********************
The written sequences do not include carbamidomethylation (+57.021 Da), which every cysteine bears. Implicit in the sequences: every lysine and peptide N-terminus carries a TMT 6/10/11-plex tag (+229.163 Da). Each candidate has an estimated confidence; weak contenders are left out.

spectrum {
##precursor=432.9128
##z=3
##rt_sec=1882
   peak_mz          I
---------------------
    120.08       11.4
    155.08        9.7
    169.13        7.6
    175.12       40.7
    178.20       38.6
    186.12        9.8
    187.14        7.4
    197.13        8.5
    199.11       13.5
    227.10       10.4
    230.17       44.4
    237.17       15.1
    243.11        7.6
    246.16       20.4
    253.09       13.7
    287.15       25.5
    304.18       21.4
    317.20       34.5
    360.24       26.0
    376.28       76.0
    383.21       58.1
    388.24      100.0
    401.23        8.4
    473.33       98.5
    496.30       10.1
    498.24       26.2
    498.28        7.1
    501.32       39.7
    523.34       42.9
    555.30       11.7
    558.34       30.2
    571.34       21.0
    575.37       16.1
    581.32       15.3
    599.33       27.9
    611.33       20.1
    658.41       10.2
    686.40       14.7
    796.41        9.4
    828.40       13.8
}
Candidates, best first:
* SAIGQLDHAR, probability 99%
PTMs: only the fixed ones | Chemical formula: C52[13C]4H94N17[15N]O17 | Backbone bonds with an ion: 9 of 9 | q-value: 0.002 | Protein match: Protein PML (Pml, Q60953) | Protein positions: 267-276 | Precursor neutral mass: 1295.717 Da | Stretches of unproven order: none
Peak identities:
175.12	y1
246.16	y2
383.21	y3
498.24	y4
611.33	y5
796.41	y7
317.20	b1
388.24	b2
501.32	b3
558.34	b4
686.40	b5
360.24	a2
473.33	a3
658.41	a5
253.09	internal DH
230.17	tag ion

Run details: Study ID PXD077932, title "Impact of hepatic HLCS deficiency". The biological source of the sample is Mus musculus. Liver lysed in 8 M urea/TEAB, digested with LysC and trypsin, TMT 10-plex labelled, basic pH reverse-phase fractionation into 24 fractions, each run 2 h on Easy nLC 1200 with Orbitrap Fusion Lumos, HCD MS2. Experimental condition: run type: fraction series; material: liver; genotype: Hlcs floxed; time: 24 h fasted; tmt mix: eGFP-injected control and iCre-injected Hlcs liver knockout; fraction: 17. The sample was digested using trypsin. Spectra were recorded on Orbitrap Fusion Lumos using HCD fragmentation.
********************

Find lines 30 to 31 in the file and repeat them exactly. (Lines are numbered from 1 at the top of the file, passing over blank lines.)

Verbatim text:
    401.23        8.4
    473.33       98.5